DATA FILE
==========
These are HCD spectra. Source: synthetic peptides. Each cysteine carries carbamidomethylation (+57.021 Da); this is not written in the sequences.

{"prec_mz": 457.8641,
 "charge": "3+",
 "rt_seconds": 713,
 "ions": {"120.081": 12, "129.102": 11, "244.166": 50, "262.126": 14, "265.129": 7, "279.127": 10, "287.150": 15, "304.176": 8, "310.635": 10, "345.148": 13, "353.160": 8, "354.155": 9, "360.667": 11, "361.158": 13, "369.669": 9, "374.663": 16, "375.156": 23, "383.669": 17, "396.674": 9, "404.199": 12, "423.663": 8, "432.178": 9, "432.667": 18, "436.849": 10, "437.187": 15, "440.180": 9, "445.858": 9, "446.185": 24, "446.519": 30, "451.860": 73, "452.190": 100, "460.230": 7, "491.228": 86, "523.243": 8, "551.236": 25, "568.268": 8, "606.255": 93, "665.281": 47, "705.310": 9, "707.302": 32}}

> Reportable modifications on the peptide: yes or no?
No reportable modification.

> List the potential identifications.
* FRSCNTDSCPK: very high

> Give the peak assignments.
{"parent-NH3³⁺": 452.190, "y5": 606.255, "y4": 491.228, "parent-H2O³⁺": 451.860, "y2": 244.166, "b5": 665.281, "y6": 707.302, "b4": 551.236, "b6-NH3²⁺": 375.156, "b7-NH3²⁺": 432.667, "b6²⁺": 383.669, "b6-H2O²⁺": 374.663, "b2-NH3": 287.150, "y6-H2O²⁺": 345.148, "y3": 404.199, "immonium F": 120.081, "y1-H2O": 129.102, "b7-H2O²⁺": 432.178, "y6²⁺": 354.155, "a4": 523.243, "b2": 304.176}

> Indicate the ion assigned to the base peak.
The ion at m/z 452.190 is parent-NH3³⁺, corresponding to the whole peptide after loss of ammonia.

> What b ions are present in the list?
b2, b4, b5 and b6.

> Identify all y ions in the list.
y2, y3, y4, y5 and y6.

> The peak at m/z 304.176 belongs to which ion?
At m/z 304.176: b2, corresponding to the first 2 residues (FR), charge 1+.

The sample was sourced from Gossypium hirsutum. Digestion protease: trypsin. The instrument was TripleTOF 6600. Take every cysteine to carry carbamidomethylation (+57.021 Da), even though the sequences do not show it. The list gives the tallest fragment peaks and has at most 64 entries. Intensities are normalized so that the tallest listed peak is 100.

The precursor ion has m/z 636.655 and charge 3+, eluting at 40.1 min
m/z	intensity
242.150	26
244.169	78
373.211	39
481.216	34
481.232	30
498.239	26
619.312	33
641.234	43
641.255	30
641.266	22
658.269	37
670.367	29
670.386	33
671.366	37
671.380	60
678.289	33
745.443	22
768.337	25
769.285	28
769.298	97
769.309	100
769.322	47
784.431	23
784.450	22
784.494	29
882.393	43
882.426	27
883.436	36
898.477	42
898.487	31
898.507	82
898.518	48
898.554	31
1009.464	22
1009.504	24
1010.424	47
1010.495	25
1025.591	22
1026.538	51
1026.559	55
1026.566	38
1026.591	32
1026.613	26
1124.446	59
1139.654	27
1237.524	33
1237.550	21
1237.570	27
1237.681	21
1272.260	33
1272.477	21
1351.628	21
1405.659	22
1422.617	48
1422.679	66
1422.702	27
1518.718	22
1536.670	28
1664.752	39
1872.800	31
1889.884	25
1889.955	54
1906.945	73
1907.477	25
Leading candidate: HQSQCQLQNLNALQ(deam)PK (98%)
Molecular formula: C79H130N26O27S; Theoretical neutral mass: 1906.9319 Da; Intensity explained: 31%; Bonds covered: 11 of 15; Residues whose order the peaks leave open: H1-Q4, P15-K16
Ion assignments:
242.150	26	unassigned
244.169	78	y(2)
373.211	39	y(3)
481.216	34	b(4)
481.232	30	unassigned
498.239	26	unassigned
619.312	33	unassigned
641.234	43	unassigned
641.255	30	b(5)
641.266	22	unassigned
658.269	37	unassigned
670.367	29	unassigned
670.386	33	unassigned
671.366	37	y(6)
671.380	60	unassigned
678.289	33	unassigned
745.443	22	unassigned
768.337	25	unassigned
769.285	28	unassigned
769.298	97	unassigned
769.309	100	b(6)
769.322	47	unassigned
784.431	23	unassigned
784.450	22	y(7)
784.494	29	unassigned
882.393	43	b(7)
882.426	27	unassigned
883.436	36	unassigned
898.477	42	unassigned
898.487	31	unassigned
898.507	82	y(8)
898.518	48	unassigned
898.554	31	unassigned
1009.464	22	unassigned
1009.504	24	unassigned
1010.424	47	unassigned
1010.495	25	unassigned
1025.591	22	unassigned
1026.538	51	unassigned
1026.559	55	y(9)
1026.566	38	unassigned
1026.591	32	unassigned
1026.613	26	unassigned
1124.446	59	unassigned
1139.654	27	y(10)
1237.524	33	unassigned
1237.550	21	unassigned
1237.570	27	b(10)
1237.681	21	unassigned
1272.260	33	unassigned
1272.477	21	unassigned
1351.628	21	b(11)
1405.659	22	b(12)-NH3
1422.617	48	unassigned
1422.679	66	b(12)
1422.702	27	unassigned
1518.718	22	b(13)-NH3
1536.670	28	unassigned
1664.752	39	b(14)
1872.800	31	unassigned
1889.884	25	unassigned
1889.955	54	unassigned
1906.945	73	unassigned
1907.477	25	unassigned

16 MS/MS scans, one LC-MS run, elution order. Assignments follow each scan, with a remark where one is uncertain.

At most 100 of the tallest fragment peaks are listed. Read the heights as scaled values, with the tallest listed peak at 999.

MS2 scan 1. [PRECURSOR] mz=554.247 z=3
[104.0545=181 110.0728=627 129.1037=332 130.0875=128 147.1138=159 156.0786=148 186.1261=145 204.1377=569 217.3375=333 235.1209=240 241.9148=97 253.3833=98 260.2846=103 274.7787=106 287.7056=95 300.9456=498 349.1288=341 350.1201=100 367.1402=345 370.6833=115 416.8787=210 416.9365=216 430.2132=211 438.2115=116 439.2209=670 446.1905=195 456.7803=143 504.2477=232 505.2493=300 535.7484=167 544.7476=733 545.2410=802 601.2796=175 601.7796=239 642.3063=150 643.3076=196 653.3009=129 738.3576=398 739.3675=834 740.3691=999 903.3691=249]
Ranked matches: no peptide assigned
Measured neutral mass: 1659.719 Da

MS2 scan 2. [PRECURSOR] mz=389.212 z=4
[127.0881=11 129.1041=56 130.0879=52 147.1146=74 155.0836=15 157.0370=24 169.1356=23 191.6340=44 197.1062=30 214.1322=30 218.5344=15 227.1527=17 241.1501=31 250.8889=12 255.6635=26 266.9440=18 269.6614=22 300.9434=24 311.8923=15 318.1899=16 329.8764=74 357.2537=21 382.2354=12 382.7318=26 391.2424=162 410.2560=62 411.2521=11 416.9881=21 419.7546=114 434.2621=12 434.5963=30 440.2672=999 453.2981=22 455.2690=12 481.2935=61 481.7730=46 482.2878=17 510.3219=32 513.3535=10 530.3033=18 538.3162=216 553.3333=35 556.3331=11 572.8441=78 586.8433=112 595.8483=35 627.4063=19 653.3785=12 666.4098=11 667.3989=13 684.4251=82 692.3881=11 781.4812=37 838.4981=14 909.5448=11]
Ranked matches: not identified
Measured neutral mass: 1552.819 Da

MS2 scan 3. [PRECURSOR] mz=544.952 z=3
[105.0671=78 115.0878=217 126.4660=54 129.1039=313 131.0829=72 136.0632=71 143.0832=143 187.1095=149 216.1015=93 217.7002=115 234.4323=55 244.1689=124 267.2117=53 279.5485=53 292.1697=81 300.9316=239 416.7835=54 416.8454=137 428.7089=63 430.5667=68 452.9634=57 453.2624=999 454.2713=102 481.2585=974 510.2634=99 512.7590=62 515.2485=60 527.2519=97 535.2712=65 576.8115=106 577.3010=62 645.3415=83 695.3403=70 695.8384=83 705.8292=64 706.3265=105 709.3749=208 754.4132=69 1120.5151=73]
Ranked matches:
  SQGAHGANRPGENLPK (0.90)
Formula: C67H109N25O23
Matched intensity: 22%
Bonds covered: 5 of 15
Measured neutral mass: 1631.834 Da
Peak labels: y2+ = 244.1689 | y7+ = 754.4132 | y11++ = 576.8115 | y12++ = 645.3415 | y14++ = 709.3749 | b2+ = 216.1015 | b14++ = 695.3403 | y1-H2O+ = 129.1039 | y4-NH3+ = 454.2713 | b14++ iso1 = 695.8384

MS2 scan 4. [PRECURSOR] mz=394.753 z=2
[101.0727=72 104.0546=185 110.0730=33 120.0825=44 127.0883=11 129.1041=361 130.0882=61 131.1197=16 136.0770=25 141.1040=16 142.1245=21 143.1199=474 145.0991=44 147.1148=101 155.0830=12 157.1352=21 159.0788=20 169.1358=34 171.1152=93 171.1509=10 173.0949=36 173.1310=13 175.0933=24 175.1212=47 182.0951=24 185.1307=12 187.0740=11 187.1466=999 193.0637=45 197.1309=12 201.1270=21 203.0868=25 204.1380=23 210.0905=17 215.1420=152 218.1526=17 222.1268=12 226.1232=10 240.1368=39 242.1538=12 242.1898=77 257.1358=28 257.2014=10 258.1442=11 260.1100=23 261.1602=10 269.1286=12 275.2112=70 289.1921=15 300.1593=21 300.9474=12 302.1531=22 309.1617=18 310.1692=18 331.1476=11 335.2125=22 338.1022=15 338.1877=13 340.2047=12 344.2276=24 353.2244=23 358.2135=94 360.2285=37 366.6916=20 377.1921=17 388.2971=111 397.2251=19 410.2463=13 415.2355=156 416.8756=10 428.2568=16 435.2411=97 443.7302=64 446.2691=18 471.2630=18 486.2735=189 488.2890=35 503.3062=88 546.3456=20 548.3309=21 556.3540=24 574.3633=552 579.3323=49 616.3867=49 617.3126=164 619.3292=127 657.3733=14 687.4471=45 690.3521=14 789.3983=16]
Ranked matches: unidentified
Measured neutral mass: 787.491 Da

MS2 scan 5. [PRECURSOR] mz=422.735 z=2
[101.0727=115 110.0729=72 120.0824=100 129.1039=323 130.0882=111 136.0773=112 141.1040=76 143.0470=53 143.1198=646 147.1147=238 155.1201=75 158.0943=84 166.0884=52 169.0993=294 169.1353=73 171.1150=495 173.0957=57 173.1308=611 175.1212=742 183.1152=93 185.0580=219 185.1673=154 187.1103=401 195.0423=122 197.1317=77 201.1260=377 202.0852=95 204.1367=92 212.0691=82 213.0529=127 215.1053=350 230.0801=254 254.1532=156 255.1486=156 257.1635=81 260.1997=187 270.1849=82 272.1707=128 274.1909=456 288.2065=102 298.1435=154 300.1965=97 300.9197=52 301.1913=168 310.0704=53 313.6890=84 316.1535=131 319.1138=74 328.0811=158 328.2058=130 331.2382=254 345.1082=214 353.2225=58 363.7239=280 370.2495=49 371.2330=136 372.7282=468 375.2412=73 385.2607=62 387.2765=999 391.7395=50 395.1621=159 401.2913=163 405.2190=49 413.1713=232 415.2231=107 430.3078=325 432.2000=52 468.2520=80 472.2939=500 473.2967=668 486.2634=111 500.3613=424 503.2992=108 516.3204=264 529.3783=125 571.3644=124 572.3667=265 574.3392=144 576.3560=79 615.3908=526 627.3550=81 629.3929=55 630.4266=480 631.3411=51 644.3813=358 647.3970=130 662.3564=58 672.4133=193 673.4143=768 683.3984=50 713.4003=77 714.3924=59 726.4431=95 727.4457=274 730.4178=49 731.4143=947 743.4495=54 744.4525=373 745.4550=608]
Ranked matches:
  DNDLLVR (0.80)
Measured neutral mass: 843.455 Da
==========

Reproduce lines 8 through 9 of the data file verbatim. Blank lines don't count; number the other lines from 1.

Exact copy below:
> List the potential identifications.
* FRSCNTDSCPK: very high